As a divorce financial planner and certified divorce financial analyst (CDFA), this is a busy time for me. I often meet with individuals or couples who decide to end their marriages when either their first or last child goes away to college. For years the spouses had stayed in unfulfilling marriages “for the kids.”
The cost of college is staggering. Dealing with college financing issues while married can be difficult. But navigating the financial waters when divorce is on the horizon can be brutal if you are uninformed about important issues.
These are four issues I recommend my clients understand and address in their divorce settlement.
In some states, child support ends when a child turns 18. In others, it ends at 21. The majority of states use 18 as the “age of majority.” Some states permit child support to continue beyond the age of 18 in certain circumstances, such as if the child is still living at home and attending high school, or if the child has special needs. Because the age of majority varies from state to state, it is important to check the laws of your particular state to see which age applies, and whether there are circumstances that would extend child support.
In some states, courts have the power to award college support in addition to child support, or after child support ends. However, in most states, neither parent is obligated to provide financial support to their children to attend college, vocational school, or other post-secondary education. That is why it is important when negotiating your divorce settlement you include an agreement that addresses college support in addition to child support.
Do not make the mistake of relying on a verbal agreement to contribute to a child’s college fund or assuming that you and your ex-spouse will “figure it out” when the time comes. You should include specific language in your separation or settlement agreement regarding college financing.
An agreement between divorcing spouses should specify who is responsible for which college expenses, how many semesters of support will be provided, any limits on annual payments, and any restrictions on colleges the child may attend. For example, it could be specified that the non-custodial parent will provide 50% of the tuition at a state college or a private university where the child enrolls, whichever is less. The agreement should also specify how transportation, health insurance, and room and board will be paid for. Will money be paid directly to the school, to the custodial parent, or to the child?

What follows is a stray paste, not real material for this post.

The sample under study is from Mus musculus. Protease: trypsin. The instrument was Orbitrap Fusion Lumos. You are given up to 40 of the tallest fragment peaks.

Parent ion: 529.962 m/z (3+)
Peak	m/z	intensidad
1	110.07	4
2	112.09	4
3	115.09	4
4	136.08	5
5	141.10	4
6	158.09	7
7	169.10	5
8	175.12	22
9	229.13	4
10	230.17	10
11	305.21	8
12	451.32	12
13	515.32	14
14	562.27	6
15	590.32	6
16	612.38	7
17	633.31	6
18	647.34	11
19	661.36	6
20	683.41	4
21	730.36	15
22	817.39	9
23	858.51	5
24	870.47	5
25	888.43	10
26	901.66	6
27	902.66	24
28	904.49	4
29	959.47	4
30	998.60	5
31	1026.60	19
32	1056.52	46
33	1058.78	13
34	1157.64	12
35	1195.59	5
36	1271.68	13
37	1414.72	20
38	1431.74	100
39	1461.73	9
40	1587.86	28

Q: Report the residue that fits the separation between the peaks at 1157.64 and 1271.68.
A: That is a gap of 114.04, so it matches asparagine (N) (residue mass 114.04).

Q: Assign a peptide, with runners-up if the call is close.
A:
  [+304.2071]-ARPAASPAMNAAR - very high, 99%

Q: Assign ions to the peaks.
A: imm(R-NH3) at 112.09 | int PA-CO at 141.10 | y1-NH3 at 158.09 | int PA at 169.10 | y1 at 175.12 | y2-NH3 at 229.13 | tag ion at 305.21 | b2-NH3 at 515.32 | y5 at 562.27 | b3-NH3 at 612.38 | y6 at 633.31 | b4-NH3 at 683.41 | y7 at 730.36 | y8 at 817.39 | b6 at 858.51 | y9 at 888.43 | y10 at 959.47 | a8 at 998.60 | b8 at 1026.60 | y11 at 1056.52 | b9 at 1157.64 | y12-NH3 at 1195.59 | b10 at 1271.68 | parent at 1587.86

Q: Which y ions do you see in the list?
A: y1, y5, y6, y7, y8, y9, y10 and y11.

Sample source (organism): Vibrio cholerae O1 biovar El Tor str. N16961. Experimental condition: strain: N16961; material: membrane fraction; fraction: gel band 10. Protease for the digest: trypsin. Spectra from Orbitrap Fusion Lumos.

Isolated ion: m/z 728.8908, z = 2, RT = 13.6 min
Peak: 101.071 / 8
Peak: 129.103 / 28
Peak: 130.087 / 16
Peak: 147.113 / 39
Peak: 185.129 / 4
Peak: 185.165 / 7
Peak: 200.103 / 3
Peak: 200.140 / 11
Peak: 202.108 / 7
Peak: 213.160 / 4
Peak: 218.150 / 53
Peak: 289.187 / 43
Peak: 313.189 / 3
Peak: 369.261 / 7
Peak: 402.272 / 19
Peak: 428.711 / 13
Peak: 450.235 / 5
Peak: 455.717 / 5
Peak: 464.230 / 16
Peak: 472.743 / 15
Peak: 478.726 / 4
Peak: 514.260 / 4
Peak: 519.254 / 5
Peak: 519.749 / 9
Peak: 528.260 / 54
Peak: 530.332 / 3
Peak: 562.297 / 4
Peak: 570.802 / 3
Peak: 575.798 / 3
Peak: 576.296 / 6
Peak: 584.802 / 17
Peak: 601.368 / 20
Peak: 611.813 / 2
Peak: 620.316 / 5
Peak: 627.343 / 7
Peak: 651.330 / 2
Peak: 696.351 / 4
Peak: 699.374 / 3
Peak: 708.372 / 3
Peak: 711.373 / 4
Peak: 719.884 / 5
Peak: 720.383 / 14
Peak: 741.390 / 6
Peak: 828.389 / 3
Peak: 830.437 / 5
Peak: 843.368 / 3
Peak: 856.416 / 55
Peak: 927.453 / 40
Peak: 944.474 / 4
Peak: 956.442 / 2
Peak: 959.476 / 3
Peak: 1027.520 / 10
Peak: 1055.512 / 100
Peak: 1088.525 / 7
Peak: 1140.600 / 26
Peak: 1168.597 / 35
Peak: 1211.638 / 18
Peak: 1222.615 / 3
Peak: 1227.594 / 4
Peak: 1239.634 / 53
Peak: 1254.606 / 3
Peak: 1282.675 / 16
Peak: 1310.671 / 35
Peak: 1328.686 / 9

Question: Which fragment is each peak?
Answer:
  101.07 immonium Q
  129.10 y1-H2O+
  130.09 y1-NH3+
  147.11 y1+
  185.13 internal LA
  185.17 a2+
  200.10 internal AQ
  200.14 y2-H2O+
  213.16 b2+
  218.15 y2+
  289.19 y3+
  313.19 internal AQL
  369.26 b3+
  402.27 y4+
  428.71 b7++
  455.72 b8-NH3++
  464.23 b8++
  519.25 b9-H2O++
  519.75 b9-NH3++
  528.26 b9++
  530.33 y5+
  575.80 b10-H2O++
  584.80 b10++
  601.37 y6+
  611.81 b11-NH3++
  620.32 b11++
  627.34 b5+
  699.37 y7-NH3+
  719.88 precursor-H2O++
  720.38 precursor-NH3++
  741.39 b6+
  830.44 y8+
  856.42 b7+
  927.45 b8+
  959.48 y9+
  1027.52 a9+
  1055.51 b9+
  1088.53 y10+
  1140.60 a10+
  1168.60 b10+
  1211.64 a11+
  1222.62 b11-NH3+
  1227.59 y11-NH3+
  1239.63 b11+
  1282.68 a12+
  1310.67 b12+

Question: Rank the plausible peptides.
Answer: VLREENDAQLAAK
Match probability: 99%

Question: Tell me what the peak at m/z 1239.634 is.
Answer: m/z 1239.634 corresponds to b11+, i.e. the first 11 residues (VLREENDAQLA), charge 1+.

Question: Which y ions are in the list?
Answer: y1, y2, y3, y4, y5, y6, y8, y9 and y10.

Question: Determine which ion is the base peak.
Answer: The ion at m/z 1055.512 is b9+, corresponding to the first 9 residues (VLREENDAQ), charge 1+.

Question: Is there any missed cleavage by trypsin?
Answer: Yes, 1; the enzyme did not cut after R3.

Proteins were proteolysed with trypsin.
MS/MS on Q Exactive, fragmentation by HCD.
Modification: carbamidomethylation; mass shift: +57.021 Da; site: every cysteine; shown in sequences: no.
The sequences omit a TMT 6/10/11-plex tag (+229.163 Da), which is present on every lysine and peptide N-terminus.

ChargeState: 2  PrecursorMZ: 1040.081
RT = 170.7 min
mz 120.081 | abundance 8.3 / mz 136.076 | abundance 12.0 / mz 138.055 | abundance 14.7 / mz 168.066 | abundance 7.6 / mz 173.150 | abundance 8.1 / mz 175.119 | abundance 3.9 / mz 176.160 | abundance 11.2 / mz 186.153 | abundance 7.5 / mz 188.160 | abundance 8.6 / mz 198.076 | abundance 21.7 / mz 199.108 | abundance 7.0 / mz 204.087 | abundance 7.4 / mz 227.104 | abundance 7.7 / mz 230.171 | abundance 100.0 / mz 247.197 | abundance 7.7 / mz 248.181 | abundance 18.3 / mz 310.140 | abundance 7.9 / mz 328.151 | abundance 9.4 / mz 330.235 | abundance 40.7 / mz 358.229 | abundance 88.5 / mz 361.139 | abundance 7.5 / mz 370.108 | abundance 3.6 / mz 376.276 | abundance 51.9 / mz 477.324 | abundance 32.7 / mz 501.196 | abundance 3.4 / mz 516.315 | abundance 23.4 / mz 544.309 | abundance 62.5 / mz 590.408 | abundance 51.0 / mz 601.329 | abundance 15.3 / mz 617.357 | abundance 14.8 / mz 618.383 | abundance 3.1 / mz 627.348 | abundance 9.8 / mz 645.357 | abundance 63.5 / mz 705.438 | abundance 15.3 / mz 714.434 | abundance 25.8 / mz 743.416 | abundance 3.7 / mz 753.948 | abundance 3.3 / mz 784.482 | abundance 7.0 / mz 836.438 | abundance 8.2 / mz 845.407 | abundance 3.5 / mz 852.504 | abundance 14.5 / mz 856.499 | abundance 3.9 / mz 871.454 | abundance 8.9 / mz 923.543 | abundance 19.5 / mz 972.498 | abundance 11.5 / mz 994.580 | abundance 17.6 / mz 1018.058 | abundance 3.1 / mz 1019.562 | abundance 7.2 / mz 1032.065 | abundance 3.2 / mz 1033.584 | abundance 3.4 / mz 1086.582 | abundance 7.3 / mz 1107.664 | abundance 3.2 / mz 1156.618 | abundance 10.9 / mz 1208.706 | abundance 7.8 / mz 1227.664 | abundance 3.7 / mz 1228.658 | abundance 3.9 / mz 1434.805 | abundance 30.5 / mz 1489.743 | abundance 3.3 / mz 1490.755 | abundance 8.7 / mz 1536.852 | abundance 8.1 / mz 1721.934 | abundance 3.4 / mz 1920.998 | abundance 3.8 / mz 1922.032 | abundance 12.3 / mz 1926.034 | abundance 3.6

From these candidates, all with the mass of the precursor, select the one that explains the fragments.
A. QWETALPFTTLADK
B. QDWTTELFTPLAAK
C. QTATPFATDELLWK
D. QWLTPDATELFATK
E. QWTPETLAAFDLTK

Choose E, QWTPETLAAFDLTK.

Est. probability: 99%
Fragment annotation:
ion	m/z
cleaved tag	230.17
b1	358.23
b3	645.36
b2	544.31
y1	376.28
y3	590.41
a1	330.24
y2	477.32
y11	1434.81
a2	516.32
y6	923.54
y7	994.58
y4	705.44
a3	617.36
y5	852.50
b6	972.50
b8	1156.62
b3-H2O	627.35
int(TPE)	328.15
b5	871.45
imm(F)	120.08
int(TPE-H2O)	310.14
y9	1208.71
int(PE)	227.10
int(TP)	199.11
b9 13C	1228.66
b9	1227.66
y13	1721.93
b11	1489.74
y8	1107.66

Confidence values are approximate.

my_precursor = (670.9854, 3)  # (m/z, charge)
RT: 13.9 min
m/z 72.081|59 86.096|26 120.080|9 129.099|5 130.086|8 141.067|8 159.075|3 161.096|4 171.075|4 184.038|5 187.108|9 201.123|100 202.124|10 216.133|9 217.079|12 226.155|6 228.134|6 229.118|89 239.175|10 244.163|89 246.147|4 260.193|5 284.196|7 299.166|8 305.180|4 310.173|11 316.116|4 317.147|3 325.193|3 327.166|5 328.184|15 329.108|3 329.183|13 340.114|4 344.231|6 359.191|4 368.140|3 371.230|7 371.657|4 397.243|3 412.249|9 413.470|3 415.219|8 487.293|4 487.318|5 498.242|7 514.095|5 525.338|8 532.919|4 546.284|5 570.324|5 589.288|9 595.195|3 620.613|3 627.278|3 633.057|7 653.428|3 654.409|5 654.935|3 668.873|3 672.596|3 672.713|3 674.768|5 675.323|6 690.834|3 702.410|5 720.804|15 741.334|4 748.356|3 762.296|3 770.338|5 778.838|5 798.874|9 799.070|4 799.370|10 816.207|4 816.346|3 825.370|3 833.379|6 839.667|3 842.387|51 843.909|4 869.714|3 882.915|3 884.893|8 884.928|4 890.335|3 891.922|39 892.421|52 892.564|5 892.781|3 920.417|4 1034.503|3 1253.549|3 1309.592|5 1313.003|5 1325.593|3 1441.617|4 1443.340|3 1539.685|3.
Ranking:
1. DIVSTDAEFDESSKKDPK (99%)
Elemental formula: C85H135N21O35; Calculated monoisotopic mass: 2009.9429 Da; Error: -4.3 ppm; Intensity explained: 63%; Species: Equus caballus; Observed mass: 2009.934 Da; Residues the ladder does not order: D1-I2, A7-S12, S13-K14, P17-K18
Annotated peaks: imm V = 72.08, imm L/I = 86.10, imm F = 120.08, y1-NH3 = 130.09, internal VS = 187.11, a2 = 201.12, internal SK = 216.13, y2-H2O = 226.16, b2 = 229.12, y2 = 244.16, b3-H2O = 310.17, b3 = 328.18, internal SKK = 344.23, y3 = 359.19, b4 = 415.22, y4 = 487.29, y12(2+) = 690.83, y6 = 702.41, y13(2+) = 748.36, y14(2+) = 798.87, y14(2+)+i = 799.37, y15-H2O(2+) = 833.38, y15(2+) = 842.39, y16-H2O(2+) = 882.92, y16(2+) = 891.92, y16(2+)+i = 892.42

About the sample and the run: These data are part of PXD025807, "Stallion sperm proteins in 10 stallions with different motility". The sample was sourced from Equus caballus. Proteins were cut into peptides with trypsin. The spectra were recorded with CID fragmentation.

Laura McGee, who is a popular mediator and divorce coach in Southern California, likes to remind her clients to consider how to pay for the children’s living expenses during holidays and breaks. When your college athlete comes home for the summer you can expect your grocery bill to double or even triple!
An agreement between divorcing spouses should specify who is responsible for which college expenses, how many semesters of support will be provided, any limits on annual payments, and any restrictions on colleges the child may attend.
The custodial parent is responsible for filling out the Free Application for Federal Student Aid (FAFSA). The custodial parent for federal student aid purposes is the parent with whom the student lived the most during the past 12 months. This may or may not be the same as the parent who has legal custody. Generally, child support and/or alimony received from the non-custodial parent must be included on the FAFSA.
If the custodial parent gets remarried, the new spouse’s income and assets must be included on the FASFA as well. I know this from personal experience. When my step-daughter applied for college, I was married to her father who was the custodial parent. Although he and I had a prenuptial agreement, I was still required to include information about my income and assets on the FASFA. This limited my step-daughter’s ability to qualify for financial aid.
The non-custodial parent is not required to submit information for the FAFSA. This parent can still contribute to college costs, but their income and assets won’t be included in calculating the Expected Family Contribution. However, many private colleges do consider the non-custodial parent as a potential source of support, and require a supplemental financial aid form from the non-custodial parent. This affects the awarding of the school’s own aid, but not federal and state aid.
As a financial advisor, I often encourage my clients to start funding a 529 college savings plan soon after their child is born. Small monthly contributions invested over 18 years can really add up! In order to increase the chances a child might receive financial aid, the custodial parent should own the 529 plan. If, however, the non-custodial parent owns the plan, in most cases, ownership can be transferred tax-free to the custodial parent.
Unfortunately, even though taxes and penalties are incurred, I have seen on more than one occasion a 529 plan owner raid the account and use some or all of the money for purposes other than the child’s college education. Regardless of who is listed as the account owner, it is important to specify in the separation or settlement agreement for what purposes the 529 funds may or may not be used.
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